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Being a journal with bits and pieces of what is going on at the time the character is recording it and the more historical events they are writing about gives the reader a developing sense of the character and their past as the story moves on. You can very much believe this was being narrated by the character, the language and attitude fit them perfectly. John Thornton has expertly crafted a story with touches of Ender's Game and Starship Troopers to it with an interesting setting of a sunlight colony ship midway on its epic journey.
Good, clear narration that is easy to listen to, fits this book and is well suited to Kalju the main character. Chuck DiMaria does a wonderful job of adding tension, keeping the action fast paced and pulling you into the events Kalju is recording. You can really feel for Kalju though the highs and the low of his story.
The audio recording is good and I noticed no errors.
This was a new and fresh take on some standard themes bound together by great writing and narration, I very much liked this audio book, this is one I am going to remember.
I can highly recommend it is a very interesting book that is well worth the listen.
I was given this free review copy audiobook at my request and have voluntarily left this review.
Any additional comments?
On his twelth birthday, a boy, with several of his peers, sits the exam which will help determine his education for his future career. He hopes to become an engineer. At home, his mother has baked him a chocolate birthday cake. But he never gets to eat it, or to return to his parents and siblings. Because he was special, according to the test, and so began his training with eleven other boys and girls in the previously unheard of Marathon Militia.
Kalju's story is told in the form of a first person journal, one which is being recorded for younger brother Ryan, left behind at home when he was recruited. Now a man now looking back over several years of his life, Kalju's tells of the early years of training - very different from that of most military inductions - over an almost three year period and then, later, battles in which he was involved. It is very visual and imaginative, with excellent description and characterisation. And always, behind everything, is that little question - what has happened to Ryan, the brother?
At over eighteen hours, this is a long audiobook, but it holds the reader's attention throughout. It is exciting, thoughtful and sometimes very poignant as all of this part of Kalju's life is relived with him as his memories tumble out in between breaks waiting for some unspecified military push to occur. And with these memories, he is once again caught in the emotions of the time. The whole presentation is masterfully done, including the final ending. Lots of action but also speculation on the part of Kalju about what is happening to him, and why, the battles themselves, their adversaries, and about friends and family left behind. Just like a fully rounded journal might be written.
As the man recounting his story, narrator Chuck DiMaria is superb. His individual voicings of all of the other characters is distinctive, individual and appropriate. But it is as the storyteller himself that he really excels. Sometimes the pace is gentle,, fully imbued with wonder, joy or questioning, at other times it is fast, loud, excited or even near hysterical as the battles roll over him, with sentences almost gasped out. His pace of narration so closely matches the text, it is easy to believe not only in the man but in the situations in which he finds himself. Even the final epilogue, written differently from the rest of the novel, receives a completely altered voicing. Amazing.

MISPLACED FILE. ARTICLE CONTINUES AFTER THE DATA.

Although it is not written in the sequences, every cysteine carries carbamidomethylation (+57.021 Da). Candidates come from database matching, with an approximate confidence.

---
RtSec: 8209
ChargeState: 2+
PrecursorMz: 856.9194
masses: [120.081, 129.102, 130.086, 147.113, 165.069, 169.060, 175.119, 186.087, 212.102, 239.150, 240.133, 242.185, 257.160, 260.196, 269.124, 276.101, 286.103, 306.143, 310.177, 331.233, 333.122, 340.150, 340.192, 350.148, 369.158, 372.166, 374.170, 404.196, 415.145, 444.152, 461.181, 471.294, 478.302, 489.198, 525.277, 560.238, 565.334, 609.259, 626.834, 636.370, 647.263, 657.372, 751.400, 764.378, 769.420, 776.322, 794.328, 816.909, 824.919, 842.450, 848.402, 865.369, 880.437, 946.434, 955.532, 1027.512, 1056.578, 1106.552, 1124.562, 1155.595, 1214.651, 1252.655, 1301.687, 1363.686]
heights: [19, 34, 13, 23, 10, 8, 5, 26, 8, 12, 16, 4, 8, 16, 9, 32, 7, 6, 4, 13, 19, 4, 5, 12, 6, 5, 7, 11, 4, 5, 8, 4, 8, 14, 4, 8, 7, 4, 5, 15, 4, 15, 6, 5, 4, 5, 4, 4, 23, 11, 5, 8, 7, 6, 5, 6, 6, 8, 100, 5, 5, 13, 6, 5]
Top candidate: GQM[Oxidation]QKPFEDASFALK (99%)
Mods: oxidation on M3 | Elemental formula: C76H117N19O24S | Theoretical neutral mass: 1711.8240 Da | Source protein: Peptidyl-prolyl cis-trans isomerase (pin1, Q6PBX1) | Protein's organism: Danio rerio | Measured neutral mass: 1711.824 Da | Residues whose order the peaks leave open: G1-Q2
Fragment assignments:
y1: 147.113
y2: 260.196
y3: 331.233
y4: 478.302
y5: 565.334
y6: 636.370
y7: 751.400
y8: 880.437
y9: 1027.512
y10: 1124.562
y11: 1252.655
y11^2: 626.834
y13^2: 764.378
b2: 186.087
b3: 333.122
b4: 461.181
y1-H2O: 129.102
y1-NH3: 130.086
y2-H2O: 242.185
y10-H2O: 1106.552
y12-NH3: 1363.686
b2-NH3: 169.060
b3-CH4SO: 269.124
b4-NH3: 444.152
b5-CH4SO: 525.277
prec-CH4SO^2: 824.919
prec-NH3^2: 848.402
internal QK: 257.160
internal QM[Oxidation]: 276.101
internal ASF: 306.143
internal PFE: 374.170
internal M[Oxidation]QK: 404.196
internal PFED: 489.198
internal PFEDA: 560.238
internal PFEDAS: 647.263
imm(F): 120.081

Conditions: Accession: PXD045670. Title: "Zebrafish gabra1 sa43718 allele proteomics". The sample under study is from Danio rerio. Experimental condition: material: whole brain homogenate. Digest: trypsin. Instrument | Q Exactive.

This is a standalone book entirely, but does link into the post apocalyptic world created by the author in other stories. This, however, is far more intense and wide ranging than any of the others so far, and it is quite unecessary to have any knowledge of them to fully enjoy this book. I received my copy of Battle on the Marathon as a freely given gift from the rights holder, via Audiobook Boom. Thank you so much. I loved this book and was fully immersed in it throughout the eighteen hours. There are hints at the end that more stories from this world will be forthcoming: I sincerely hope so. I, for one, will be looking out for them. Highly recommended.
Any additional comments?
This book kept me in attention throughout the entire audiobook. A good narrator added to the enjoyment of this audiobook.
I receive a free copy compliment of AudioBookBoom
2 of 2 people found this review helpful
This first person narrative is in the form of a journalistic letter to the hero's younger brother Ryan, and traces Kalju's "coming of age" from career testing at age 13 through training and out into the "real" world of a multi-compartmented/habitated colony spaceship. And it is massive! (Both book and spaceship.) Rather than stringing the subject matter into a series of novellas, we are treated to an entire saga which is enhanced by Chuck DiMaria's expert narration, bringing Kalju from boy to man as he learns his past and his world and how to cope with injustice, incompetence and aliens. On the positive side there is learning and trust and camaraderie and hope for the future. And aliens. Very scary aliens. ("Die, gas breathers!")
Although the narrative stands completely on its own it is actually part of a larger series of stories dealing with post-apocalyptic human existence, the Colony Ship universe.
1 of 1 people found this review helpful